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Temporal range: Albian, 112 Ma
Pterosaur flying around - panoramio.jpg
Reconstructed skeleton of T. leonardii, American Museum of Natural History
Scientific classification e
Kingdom: Animalia
Phylum: Chordata
Order: Pterosauria
Suborder: Pterodactyloidea
Family: Tapejaridae
Subfamily: Thalassodrominae
Genus: Tupuxuara
Kellner & Campos, 1988
Type species
Tupuxuara longicristatus
Kellner & Campos, 1988
Other species
  • T. leonardii
    Kellner & Campos, 1994
  • T. deliradamus
    Witton, 2009

Tupuxuara is a genus of large, crested, and toothless pterodactyloid pterosaur from the Early Cretaceous period (Albian stage) of what is now the Romualdo Formation of the Santana Group, Brazil, about 125 to 112 million years ago. Tupuxuara is a close relative of Thalassodromeus, and both form a group that is either called Thalassodrominae (if placed within the family Tapejaridae) or Thalassodromidae (if placed within the clade Neoazhdarchia).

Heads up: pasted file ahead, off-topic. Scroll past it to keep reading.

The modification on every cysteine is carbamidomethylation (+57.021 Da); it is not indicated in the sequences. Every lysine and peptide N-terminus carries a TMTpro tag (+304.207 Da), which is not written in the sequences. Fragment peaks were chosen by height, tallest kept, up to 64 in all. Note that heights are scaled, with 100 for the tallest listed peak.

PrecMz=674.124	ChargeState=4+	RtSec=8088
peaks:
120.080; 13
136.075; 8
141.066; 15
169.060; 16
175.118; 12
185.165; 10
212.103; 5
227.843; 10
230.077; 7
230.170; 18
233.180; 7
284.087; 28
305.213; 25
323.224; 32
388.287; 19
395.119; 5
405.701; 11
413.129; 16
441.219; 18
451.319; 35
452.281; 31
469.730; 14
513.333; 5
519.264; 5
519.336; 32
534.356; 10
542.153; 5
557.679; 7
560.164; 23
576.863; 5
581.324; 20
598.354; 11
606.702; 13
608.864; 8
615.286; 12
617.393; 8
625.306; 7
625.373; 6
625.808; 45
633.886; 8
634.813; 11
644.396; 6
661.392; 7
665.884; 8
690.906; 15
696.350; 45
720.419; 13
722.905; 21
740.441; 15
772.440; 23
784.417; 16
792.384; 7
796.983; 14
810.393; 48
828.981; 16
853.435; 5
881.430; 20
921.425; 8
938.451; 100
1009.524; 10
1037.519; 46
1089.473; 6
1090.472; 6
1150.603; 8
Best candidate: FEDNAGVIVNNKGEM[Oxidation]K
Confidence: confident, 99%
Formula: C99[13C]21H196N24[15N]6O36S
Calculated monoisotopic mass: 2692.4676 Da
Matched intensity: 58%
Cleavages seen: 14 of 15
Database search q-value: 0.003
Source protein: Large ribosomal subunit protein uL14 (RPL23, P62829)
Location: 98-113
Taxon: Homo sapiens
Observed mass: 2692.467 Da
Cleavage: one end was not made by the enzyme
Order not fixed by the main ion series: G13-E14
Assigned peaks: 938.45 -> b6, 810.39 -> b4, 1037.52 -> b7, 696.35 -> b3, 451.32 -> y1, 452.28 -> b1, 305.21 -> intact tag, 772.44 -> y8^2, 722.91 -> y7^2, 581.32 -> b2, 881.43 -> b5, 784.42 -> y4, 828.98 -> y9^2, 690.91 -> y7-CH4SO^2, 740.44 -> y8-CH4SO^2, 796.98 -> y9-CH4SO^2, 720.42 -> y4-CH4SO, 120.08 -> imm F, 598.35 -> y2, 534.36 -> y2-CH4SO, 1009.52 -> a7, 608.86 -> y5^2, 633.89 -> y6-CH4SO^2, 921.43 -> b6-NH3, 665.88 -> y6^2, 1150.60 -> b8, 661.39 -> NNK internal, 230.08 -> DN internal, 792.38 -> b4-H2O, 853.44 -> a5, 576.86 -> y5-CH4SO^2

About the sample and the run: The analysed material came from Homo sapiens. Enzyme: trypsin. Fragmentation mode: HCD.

Restored skull of T. longicristatus
Restored skull of T. leonardii
Restored skull of T. deliradamus

The genus was named and described by Alexander Kellner and Diógenes de Almeida Campos in 1988.[1] The type species is Tupuxuara longicristatus. The generic name refers to a familiar spirit from the mythology of the Tupi. The specific name means "long-crested" in Latin.

The holotype, MN 6591-V, was found in the Early Cretaceous (Albian) Santana Formation (now known as the Romualdo Formation) of Brazil. It consists of a snout and some partial wing bones. Mature individuals of T. longicristatus had a back-swept crest arising from the snout. Much more fossil material has later been found, showing considerable variation in morphology. Some researchers explain this as intra-specific variability, being caused by a difference in age or sex. Others, however, assume there are different species present. The largest specimens indicate a wingspan of 4.7 m (15 ft), body length of 2 m (6.6 ft) and body msss of 25 kg (55 lb).[2]

In 1994 a second species was named by Kellner: Tupuxuara leonardii. The specific name honors Giuseppe Leonardi.[3] The holotype is MN 6592-V, a fragmentary skull with a more rounded crest. Other such material has been referred to T. leonardii.